(please note that content portions of a review may contain spoilers)
Things only get more challenging for Kenshin. With an invitation from Shishio as delivered by Sojiro, Kenshin and Saito find themselves in the building Shishio is using for his "command" center for the village where so many people have now died. The meeting of the three is both tense and relaxed, as all three master swordsmen begin sizing each other up while verbally sparring about the future of the country.
Kenshin fully intends to end everything with Shishio here and now, but Shishio has other plans for Kenshin. With Saito simply observing, Shishio summons in Senkaku, the rather large and butt-ugly minion whose been in charge of the village for the past several months and is responsible for most of the deaths. Shishio and his woman watch carefully as Senkaku uses all his skills and weapons to try and eliminate Kenshin.
While Shishio and his woman make their way back to Kyoto where he wants Kenshin to come and fight in a grand setting and as the battousai that he really is, Kenshin takes on Sojiro in a rather tense and well played out match of styles. We learn some interesting bits about why Shojiro is the way he is from his past as well as how is style of fighting works. I actually started to like the Sojiro character more after his encounter with Kenshin.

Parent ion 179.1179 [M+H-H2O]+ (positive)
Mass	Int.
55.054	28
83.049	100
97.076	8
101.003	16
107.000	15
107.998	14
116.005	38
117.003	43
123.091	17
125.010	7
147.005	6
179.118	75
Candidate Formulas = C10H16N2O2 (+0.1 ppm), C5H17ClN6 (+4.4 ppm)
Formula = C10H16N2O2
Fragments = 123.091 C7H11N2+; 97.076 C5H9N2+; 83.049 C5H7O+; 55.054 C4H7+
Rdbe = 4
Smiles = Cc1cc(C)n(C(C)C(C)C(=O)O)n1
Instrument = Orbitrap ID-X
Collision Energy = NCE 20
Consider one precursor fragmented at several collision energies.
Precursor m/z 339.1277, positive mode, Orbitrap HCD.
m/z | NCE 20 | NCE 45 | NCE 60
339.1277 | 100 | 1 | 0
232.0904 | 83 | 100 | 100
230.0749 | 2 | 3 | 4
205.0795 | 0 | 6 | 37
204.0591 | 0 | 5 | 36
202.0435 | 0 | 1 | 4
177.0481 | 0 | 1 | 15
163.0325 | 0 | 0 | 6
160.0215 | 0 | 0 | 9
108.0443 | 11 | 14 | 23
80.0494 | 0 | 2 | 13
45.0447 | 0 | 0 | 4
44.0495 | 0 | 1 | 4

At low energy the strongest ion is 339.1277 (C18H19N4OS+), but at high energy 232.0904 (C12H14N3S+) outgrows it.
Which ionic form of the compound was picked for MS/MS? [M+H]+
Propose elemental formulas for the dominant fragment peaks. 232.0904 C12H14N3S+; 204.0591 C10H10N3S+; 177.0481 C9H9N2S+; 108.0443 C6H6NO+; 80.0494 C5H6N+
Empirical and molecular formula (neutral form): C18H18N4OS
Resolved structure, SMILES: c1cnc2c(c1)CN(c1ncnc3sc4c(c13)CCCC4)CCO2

A good bit of time is also spent with Sanosuke. During his travel to Kyoto, he continues to become lost. The number of times you could imagine him turning into a little black pig are numerous. While his self-training along the journey has been going well, he knows he's still fundamentally lacking in something. His mind drifts back to Saito's comments about his lack of defensive skills and the frustration only gets to him.